Sustaining communities by learning from integrated assessments of place

Osborn, Dick and McFarlane, Mike (2006) Sustaining communities by learning from integrated assessments of place. In: APEN 2006: Practice Change for Sustainable Communities: Exploring Footprints, Pathways and Possibilities, 6-8 Mar 2006, Beechworth, Australia.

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Abstract

Communities of place exist at many scales: from global village through nations, catchments, and local governments to millions of properties at the level of households and workplaces. Interventions from beyond their boundaries ensure institutional arrangements for their governance are complex. Political and bureaucratic actors network across all decision-making levels. The actors and their roles change frequently. Even so, connecting two activities can begin the process of engaging stakeholders in sustaining a community of place. First, stakeholders need to assess community conditions relative to a sustainability target. Second, stakeholders have to learn from, and respond to, the information contained in the assessment. In 2005, the authors joined with the Campaspe Shire Council in piloting a practice connecting the two activities. Trends of growth, steady state, or decline, in indicators of the Shire’s human, built, and natural capital stocks were estimated by pooling local and external knowledge. Results were presented as a balance sheet. Senior management then drafted some thirty response-statements by interpreting the accounts. A stakeholder forum used decision-support software to structure relationships between the response-statements. Conducting a SWOT analysis during the forum provided further insights into place-based learning for sustaining communities, and for building capacities to do so. Three key learnings: (1) Understanding their operational impacts within their community of place is the most useful context within which organisations can engage in sustainability learning; (2) the capital approach to measuring sustainable development simplifies learning; and (3) qualitative local knowledge is a significant element in sustainability assessment and accounting.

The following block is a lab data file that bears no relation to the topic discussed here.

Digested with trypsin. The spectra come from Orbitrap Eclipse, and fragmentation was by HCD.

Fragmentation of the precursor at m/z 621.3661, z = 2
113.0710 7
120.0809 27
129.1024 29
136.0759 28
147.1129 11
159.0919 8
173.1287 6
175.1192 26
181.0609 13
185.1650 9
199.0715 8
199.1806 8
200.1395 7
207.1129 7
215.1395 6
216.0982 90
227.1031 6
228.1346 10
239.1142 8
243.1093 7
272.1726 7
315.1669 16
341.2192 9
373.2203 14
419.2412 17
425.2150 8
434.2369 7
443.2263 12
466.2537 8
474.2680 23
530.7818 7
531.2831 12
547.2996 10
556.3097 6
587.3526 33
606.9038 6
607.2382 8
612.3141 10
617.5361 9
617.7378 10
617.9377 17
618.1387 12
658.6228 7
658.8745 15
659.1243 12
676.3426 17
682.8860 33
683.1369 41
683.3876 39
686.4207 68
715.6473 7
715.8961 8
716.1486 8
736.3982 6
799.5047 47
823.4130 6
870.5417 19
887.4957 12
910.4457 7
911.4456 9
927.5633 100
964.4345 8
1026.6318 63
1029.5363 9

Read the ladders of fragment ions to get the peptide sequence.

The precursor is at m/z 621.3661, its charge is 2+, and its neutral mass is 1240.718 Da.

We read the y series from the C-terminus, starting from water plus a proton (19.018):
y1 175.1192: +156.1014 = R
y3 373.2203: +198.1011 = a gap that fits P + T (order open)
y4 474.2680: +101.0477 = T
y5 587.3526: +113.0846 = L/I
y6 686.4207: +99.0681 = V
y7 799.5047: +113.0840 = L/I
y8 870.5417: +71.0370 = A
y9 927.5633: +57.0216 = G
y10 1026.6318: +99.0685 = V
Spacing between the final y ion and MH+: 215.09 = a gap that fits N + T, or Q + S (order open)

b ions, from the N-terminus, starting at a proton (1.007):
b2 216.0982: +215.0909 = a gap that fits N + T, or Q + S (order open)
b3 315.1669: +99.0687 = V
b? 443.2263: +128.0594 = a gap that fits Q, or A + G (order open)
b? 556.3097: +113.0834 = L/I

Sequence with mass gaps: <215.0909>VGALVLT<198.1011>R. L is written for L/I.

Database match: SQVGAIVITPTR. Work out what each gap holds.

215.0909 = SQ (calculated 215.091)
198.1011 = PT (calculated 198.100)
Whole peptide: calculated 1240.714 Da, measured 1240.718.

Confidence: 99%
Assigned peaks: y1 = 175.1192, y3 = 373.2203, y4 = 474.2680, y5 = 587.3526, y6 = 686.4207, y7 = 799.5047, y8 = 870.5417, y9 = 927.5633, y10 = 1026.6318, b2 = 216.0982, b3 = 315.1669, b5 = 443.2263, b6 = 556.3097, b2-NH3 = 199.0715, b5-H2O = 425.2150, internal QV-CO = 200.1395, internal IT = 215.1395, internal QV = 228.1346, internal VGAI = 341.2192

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Item Type: Conference or Workshop Item (Commonwealth Reporting Category E) (Paper)
Refereed: Yes
Item Status: Live Archive
Additional Information: © 2006 The Regional Institute Ltd www.regional.org.au.
Depositing User: Bulkimport bulkimport
Faculty / Department / School: Historic - Faculty of Sciences - Department of Maths and Computing
Date Deposited: 30 Nov 2007 11:55
Last Modified: 03 Jul 2013 00:15
Uncontrolled Keywords: integrated assessment; capital accounting; learning community
Fields of Research (FOR2008): ?? 806 ??
13 Education > 1303 Specialist Studies in Education
URI: http://eprints.usq.edu.au/id/eprint/11938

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